So far in this three-part series of articles focused on a layered approach to cybersecurity we have covered the people, perimeter, network, and endpoints. In the first article of this three-part series, we talked about taking a layered approach to developing and implementing a solid cybersecurity strategy. In the second one, we talked about the two outer layers: people and perimeter.
In this last article of the series, we will focus on the data and what we call the company or more specifically, the resilience of an organization.
Data is very valuable to organizations and to threat actors. Data security can be defined as the safeguarding of digital information to protect it from unauthorized access, corruption, and theft. The last four layers of cybersecurity that we have talked about have all really been about protecting the organization’s data.
Part of protecting the data involves recovering the data. In order to recover the data, there needs to be a strong and reliable backup process. Given the importance and value that data has for organizations, backup best practices should be identified and followed.
Here is a summary of industry best practices to follow when it comes to backing up data.
- 3 distinct copies of data
Have 3 copies of your data at all times. Your production (in-use) data and 2 additional copies
- 2 different media
The 2 additional copies should be on different media ex: Cloud, external drive, Network Attached Storage (NAS)
- 1 Offsite copy
The offsite copy can be cloud-based data replication or an external drive that is taken offsite
- 1 Offline copy
Also referred to as an offline air-gapped or immutable backup. This means that there is no connection between the Offline backup and the network
- 0 no errors after backup recoverability verification
Zero errors after data recovery which entails the ability to restore files and folders correctly.
In the IT world the above backup process is referred to as the 3-2-1-1-0 backup rule.
It should also be noted that not all data is created equal. It is a good idea to analyze the data you have to determine what type of data (confidential or personal identifiable information), retention timeframes for the data, where it is stored, who has access and so forth to determine what the best backup strategy is for each type of data in the organization.
The last layer, as we mentioned earlier, is all about building cyber resiliency. This involves having a plan to enable an organization to recover from a worst-case scenario situation. In other words, it involves developing and implementing an incident response plan.
The development of a successful plan involves the following aspects:
Performing a Risk Assessment
A risk assessment will identify all your assets and analyze the likelihood that they would be compromised. In addition, the risk assessment will also determine the impact of a compromise on these assets. Bear in mind that this level of planning covers not only cyber attacks but also fire, flood, and natural disasters.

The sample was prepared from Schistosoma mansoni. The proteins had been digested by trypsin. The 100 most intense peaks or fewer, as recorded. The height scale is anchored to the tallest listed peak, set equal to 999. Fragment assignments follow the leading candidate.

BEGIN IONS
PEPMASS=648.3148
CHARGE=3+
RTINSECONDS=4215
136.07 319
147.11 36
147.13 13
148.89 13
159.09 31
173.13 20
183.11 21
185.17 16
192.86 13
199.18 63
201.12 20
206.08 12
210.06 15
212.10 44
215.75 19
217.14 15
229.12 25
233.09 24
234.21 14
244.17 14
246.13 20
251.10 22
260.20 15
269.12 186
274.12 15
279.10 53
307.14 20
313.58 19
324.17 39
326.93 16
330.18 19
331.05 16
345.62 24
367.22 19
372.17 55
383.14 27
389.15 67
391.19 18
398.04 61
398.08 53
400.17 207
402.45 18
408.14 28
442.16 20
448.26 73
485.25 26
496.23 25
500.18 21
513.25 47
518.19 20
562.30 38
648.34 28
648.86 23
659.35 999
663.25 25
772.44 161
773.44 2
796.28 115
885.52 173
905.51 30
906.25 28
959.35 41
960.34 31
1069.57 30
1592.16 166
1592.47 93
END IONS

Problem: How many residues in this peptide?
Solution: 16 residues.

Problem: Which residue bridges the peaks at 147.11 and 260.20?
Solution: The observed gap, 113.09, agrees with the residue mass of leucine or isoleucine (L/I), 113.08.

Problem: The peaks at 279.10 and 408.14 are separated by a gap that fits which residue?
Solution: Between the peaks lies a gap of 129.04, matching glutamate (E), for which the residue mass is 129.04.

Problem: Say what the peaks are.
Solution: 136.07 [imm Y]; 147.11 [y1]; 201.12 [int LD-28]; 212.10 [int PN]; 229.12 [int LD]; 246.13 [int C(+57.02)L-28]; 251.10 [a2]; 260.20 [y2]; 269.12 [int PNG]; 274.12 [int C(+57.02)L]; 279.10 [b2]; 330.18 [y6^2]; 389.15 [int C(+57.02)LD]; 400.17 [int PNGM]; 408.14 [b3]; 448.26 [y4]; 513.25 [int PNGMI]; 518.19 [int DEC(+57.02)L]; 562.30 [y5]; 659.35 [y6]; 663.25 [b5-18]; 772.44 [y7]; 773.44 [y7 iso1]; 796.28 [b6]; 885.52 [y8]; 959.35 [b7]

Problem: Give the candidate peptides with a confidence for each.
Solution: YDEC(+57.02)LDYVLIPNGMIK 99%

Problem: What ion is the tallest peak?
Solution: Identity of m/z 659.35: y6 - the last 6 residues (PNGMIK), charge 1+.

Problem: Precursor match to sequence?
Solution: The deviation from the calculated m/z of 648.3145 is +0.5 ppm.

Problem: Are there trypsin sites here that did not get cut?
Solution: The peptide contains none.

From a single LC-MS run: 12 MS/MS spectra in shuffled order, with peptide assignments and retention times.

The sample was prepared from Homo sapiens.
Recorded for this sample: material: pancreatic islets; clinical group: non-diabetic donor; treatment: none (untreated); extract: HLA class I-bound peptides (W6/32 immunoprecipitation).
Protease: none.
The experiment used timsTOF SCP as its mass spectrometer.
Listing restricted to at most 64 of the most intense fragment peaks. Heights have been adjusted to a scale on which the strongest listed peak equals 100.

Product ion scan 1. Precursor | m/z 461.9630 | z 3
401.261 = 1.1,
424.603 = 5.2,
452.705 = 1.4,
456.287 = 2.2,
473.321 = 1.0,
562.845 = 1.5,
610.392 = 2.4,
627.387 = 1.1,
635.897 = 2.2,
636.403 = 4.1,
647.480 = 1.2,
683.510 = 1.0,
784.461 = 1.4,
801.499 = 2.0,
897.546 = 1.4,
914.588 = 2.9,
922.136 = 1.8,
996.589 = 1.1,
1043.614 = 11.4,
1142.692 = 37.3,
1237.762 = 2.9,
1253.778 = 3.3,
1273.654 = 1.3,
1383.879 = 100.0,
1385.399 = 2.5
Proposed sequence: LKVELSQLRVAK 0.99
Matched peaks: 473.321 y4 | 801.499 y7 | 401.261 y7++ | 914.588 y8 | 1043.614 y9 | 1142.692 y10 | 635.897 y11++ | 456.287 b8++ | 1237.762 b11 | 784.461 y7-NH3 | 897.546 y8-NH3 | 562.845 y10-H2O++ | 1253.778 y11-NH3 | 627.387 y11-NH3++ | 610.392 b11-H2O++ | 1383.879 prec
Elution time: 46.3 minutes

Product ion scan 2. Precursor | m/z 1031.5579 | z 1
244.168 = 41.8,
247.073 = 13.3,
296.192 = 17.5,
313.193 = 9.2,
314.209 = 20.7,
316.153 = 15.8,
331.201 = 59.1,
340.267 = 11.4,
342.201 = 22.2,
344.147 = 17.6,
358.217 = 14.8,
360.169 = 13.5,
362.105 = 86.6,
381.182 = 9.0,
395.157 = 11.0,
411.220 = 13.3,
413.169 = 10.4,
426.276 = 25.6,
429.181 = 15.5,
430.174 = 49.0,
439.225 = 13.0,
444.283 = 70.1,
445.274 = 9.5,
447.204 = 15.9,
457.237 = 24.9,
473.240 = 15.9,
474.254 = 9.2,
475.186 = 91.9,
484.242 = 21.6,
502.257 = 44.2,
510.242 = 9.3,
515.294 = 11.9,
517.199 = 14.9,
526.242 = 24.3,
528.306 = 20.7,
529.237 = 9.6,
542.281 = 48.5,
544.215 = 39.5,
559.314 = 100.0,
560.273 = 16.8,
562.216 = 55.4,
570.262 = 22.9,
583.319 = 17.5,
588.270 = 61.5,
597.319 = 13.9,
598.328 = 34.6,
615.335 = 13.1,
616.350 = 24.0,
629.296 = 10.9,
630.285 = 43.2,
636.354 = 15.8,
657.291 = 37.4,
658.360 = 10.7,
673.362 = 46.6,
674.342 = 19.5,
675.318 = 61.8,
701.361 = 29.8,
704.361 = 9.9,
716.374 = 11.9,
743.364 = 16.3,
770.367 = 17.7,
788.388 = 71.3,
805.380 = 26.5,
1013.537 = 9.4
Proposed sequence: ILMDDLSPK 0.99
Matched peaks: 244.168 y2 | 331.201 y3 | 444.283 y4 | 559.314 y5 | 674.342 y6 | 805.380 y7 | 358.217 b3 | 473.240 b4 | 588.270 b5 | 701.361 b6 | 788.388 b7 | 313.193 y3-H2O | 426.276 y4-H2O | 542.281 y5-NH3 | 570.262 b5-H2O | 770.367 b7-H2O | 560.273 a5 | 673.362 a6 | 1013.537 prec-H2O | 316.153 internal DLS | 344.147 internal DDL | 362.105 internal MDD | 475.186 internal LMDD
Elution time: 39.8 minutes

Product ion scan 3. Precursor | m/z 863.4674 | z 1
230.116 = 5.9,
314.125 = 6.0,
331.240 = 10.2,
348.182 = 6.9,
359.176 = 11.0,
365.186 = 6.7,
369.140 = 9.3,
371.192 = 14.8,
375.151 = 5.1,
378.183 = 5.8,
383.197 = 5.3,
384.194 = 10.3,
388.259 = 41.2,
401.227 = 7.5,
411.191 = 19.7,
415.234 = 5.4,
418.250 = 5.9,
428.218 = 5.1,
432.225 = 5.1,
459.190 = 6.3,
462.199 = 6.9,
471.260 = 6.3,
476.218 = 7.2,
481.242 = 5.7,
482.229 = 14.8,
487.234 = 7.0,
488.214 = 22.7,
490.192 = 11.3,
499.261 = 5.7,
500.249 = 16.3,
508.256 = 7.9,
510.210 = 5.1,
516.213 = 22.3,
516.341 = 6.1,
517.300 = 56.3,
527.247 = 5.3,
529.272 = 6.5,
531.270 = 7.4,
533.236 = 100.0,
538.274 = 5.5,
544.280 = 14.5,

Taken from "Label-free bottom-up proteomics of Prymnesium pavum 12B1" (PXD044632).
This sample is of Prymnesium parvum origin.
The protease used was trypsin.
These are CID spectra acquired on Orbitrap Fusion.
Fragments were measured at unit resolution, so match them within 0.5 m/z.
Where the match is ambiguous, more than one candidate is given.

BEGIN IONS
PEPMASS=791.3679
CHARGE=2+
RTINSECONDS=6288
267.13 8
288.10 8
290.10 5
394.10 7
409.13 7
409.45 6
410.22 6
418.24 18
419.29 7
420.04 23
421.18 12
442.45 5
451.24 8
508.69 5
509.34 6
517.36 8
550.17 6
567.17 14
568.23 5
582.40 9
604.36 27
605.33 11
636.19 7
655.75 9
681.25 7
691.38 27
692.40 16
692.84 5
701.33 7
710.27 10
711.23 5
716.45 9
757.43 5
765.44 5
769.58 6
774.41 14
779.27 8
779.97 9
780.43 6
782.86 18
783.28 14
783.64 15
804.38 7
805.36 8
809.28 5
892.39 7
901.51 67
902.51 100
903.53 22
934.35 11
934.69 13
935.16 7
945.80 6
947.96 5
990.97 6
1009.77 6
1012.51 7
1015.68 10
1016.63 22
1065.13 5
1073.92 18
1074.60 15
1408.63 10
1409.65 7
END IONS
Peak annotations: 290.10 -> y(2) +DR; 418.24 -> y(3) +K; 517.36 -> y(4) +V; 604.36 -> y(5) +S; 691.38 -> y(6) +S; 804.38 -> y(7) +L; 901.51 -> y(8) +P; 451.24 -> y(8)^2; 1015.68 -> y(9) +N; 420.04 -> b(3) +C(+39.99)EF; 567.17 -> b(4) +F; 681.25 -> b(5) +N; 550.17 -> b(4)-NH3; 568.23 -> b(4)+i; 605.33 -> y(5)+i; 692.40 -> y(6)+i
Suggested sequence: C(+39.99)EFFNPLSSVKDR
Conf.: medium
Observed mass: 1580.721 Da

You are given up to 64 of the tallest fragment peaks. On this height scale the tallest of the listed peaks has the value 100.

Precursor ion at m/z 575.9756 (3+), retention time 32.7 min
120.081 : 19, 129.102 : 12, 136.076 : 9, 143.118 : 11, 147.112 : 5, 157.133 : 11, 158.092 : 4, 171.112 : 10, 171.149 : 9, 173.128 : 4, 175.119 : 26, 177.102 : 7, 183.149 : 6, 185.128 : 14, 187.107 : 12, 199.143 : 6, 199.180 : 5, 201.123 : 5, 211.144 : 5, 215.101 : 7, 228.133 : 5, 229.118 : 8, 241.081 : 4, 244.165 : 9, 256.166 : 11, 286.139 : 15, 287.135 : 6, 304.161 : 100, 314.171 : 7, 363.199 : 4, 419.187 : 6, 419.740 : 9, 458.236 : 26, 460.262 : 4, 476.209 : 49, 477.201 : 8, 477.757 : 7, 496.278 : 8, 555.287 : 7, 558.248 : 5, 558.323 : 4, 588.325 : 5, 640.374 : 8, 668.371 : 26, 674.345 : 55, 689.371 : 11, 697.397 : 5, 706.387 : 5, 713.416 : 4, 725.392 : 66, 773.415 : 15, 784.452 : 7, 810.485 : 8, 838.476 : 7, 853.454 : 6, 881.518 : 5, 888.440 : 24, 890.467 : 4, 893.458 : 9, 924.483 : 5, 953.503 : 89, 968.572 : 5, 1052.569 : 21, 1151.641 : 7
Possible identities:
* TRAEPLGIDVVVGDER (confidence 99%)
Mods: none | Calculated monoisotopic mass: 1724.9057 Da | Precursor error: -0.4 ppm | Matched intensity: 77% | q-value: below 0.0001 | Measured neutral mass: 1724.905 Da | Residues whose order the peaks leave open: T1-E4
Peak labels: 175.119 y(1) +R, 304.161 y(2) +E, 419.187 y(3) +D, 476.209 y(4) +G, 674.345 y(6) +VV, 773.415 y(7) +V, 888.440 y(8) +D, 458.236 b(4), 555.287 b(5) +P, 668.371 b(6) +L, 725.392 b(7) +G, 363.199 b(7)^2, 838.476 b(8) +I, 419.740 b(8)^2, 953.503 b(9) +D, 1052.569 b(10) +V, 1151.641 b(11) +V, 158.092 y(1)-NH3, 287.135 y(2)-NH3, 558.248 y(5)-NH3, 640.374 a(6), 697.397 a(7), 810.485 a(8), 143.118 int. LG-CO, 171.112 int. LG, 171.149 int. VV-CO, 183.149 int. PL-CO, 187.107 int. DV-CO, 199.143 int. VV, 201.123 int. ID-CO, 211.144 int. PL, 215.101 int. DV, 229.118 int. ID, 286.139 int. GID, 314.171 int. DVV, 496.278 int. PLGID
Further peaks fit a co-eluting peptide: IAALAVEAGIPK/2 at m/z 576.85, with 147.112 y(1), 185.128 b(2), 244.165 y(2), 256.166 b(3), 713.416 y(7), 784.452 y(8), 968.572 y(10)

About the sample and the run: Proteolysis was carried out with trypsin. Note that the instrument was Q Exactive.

Formulate an incident response policy that establishes the authorities, roles, and responsibilities for the incident response activities, procedures, and processes.
Assemble a team that will be responsible to assess, document, respond to an incident, restore systems, recover data, and reduce the risks of the incident happening again.
The team should include employees with various qualifications and needs to have access to support from other business segments to ensure maximum collaboration and coordination.
Some of the roles that need to be specified are:
- Incident manager
- Technical lead
- HR lead
- Communications expert or advisor
- Data analyst
Build a Communications Plan
Communications will be critical to the success of the response to an incident. It is important to ensure it is created in advance and contains all the details required for internal (such as employees) and external (such as clients) communications. The communications plan should include details on how, when and with whom the team communicates with.
The incident response plan should be communicated to all employees to avoid any missteps, miscommunications, or misunderstandings. In addition, the plan should be re-visited on a regular basis to ensure it is still relevant to the current state of your organization. Particular attention should be considered when an employee leaves the business, making sure that a replacement is not only named but trained on their responsibilities. The plan should also be recommunicated to employees regularly to ensure everyone is up to date on the current incident response activities, processes, and procedures.
To summarize, the goal of this three-part series of articles was to provide an overview of the different cybersecurity layers and the different aspects of each layer. We hope you have gained value from the series.
One final note, remember that cybersecurity is a journey. As the workplace, the technology and threat actors change, cybersecurity and the tools and processes must also evolve. A program that might have been “State of the Art” when implemented, can soon become “State of the Arc” if not reviewed on a regular basis.
The requirements and needs of every organization are different. Engaging with MicroAge can help you determine what the right solutions for your business are. We would be happy to have a conversation with you about your cybersecurity strategy. Contact us today.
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